We talk about TV all the time, but we hardly talk about all the TV. This week, we’re looking at the shows, people, and networks that we know people love — that we love — but typically fall outside of the critical hivemind. This is TV Airing in Plain Sight.
Consuming television in 2016 is a lot like collecting trading cards. We watch to be entertained, sure, but just as important is being able to say that we have a certain show in our collection. I don’t actually give a shit about what happens in Homeland. I just don’t want my friends to one-up me whenever we hang out. When my buddies take turns gushing, "That last episode was sooooo good, wasn’t it?" for 20 minutes on end, it’s crucial to my existence to be able to reply "so good, you guys" instead of sitting there like a doofus. Being a TV watcher these days is about having a great show in your arsenal that nobody else in your circle has. We all watch the popular shows to keep up with one another, but our real fulfillment comes when we ask everyone at a party if they’ve heard of Trailer Park Boys. When they say no, we make sure they understand that we’re better than them as we stand there grinning stupidly, like we love the smell of our own farts.
If TV shows are trading cards, then South Park is the card that came in the starter pack for everyone younger than 40. We’re all familiar with it to some degree, and for many of us it was the first show that we talked about with our friends. The easiest way to get lunch-table laughs at my elementary school was to do a Cartman impression and/or make fun of any kid named Kenny. If you weren’t busting up classmates by joking about the farts and cuss words on the show the day it after it aired, you weren’t coooo. And being coooo was the most important thing in the world.
Two episodes into its 20th season, South Park is better than it’s ever been. If I really stopped to think about it, I might consider South Park to be my favorite show of all time. And yet, if you were to ask me to name my favorite shows, I’d probably forget to mention it. That’s because I just don’t talk to people about South Park anymore. As great as it is, the shelf life for discussing any given episode is one or two days at most. I can have conversations regarding Season 1 of Game of Thrones years after it aired, but if I don’t see you the Thursday or Friday after a new episode of South Park comes out, chances are I’m not going to talk to you about it.
There are plenty of plausible explanations for this. Because the show is driven by current events, the relevance of an individual episode is inherently tied to the news cycle. And even if an episode remains relevant months after its broadcast, South Park tackles so many hot-button issues that it’s nearly impossible to discuss the show without revealing your stance on them. Conversations about South Park can go from zero to "No, YOU’RE the racist!" so fast that it’s easier to just keep your thoughts on an episode to yourself. And, of course, what’s so fun about discussing other shows is trying to figure out what twists and turns might come next; that isn’t really a thing with South Park, which has been a nonserialized comedy in all but a select few instances.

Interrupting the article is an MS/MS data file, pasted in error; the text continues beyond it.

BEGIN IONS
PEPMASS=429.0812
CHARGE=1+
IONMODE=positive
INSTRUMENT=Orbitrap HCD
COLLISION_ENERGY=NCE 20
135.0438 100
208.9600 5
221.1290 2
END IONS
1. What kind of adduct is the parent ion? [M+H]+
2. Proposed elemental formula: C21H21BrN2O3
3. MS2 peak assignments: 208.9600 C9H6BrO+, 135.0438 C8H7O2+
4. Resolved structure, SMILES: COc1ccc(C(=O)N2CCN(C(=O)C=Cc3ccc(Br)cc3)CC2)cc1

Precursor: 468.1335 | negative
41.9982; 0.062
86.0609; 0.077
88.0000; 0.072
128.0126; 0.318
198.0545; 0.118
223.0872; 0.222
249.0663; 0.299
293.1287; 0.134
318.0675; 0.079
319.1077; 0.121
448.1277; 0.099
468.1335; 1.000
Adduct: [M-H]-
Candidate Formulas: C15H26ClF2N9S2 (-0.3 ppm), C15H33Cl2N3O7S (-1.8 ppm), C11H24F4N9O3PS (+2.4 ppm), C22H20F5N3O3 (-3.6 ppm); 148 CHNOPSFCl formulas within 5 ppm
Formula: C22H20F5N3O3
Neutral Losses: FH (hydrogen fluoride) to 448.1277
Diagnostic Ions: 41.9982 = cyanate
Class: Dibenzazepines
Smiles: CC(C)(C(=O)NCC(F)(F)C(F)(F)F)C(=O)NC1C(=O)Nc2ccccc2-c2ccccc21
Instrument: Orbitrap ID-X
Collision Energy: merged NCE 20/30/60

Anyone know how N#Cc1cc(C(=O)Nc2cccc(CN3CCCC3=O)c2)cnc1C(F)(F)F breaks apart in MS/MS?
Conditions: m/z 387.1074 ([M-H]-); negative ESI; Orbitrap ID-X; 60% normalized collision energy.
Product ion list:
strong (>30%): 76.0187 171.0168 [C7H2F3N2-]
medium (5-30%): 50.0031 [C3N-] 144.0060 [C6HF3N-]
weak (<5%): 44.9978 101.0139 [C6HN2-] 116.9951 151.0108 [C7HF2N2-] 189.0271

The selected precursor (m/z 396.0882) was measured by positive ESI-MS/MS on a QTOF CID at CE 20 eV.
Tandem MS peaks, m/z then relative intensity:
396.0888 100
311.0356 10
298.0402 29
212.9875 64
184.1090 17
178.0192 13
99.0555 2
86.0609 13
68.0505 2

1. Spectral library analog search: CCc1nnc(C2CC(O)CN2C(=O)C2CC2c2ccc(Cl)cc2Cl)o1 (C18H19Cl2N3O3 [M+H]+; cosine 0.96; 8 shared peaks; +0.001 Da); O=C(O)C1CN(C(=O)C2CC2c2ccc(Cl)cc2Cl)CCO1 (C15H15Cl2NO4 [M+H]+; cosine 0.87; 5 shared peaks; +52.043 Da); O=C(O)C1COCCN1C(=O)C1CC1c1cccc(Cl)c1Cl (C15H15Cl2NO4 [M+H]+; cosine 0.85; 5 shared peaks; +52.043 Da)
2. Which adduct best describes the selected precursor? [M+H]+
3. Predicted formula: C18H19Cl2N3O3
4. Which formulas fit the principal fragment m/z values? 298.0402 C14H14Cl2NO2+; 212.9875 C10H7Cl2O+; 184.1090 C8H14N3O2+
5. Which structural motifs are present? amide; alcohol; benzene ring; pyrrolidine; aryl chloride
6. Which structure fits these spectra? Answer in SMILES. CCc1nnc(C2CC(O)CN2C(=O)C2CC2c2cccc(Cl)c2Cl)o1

But I think we’re also taking South Park for granted. It doesn’t matter that the show has gotten better with age. What matters is that it’s almost impossible for anything to stay cool for 20 years. South Park is still hilarious, still sharp with its commentary, and still appointment TV for me. But I’m not sure it’s coooo anymore, and that’s a damn shame.
I don’t know if it’s because I’m getting older and more aware of the world around me, if it’s because South Park cocreators Matt Stone and Trey Parker are doing the same thing, or if it’s some combination of both, but the last season of the show and the first two episodes of this season are scratching my itch in the most satisfying way possible. It feels like America is growing more divided with each passing day, and maybe that’s a result of us generally hearing from two sides when an issue arises. Something happens, Side A yells about how wrong it is, and Side B counters by yelling about how right it is. Then Side A and Side B shout at each other in hopes that calling the opposition idiots loud and often enough will eventually get people to change their minds. But there’s a third side in most cases, and that side is made up of people like me, who wish everyone would calm down and shut the hell up already.